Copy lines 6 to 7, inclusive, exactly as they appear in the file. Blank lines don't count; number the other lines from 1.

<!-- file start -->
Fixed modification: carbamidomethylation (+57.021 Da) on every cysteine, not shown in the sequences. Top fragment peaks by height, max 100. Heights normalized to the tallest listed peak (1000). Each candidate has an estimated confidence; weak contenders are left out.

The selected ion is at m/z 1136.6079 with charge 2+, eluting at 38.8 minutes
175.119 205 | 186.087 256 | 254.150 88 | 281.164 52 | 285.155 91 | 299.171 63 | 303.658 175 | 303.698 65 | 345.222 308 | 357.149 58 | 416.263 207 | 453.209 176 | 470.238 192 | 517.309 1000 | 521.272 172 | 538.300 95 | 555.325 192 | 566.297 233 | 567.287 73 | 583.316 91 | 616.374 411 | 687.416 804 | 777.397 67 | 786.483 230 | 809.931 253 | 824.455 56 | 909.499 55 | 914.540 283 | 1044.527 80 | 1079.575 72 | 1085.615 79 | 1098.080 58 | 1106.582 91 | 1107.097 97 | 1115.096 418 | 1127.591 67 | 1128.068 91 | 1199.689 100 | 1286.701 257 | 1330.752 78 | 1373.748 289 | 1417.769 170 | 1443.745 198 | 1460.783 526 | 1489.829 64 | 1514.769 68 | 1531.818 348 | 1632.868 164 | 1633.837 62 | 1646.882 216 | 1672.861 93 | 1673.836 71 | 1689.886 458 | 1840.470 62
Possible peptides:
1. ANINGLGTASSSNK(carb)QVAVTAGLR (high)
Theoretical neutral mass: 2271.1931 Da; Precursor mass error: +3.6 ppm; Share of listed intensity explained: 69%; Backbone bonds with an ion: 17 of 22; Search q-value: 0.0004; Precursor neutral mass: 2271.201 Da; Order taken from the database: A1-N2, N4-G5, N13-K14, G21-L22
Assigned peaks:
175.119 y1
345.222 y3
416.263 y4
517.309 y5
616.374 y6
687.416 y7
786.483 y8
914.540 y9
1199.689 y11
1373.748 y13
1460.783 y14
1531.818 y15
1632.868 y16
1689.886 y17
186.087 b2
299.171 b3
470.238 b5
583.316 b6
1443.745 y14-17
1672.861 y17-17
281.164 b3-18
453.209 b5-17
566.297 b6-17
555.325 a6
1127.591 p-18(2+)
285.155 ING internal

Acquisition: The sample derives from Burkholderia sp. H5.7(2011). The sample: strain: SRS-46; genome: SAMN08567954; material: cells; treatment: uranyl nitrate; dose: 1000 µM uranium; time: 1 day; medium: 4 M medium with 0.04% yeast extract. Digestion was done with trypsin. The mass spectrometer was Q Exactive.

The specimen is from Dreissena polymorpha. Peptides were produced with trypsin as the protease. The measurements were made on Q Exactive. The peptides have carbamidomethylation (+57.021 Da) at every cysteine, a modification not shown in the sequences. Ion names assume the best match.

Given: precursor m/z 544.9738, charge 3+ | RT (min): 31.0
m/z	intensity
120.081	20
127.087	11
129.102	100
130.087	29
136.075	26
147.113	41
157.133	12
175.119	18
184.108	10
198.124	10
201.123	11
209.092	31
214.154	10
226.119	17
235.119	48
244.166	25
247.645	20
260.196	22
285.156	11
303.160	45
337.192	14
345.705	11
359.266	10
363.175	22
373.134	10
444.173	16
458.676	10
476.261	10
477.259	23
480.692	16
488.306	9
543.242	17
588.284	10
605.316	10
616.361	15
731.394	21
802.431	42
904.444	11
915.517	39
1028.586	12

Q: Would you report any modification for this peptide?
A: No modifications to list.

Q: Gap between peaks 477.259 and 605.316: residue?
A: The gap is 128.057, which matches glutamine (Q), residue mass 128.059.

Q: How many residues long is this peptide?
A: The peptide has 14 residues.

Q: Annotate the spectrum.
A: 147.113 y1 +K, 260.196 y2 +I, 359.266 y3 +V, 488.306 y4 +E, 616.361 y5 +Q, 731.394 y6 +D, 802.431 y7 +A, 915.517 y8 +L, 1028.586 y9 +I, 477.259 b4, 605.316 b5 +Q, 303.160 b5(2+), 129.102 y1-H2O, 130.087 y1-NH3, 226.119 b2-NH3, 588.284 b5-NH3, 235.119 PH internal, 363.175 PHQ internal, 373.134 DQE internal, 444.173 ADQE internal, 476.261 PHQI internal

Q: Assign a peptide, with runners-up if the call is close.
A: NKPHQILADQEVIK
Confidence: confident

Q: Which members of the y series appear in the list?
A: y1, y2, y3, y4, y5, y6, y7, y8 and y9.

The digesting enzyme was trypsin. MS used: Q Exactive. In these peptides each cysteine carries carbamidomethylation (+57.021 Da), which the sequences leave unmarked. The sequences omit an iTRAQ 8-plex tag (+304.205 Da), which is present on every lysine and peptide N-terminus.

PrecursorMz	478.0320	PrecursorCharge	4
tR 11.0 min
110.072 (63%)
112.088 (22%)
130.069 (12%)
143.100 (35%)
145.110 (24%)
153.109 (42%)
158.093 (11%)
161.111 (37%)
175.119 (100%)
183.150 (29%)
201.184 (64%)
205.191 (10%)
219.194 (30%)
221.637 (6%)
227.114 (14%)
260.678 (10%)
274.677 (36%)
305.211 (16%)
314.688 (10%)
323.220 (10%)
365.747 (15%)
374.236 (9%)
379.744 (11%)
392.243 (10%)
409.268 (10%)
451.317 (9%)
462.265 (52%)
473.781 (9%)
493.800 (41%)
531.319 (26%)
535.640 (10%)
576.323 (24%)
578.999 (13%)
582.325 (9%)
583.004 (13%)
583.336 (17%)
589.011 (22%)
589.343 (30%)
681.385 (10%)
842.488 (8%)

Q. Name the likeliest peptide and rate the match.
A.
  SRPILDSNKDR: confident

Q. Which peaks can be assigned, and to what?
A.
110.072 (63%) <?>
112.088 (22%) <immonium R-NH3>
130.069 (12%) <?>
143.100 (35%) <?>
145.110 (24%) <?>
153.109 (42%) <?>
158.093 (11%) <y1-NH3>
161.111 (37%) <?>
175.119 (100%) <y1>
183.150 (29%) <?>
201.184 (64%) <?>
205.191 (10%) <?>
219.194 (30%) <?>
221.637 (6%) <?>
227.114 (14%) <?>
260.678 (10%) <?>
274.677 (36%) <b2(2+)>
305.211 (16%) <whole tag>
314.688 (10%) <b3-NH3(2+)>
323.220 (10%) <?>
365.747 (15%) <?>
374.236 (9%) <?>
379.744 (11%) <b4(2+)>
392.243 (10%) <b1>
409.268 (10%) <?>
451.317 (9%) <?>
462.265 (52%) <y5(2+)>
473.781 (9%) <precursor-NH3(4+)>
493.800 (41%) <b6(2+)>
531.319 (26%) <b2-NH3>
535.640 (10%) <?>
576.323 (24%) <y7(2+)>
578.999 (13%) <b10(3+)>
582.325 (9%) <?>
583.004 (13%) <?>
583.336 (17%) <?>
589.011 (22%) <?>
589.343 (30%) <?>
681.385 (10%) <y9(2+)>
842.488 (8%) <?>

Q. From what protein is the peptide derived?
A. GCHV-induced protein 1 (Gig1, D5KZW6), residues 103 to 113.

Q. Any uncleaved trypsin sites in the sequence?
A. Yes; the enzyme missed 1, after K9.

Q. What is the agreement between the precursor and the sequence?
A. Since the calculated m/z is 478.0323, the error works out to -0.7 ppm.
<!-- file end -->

Theoretical neutral mass: 2271.1931 Da; Precursor mass error: +3.6 ppm; Share of listed intensity explained: 69%; Backbone bonds with an ion: 17 of 22; Search q-value: 0.0004; Precursor neutral mass: 2271.201 Da; Order taken from the database: A1-N2, N4-G5, N13-K14, G21-L22
Assigned peaks: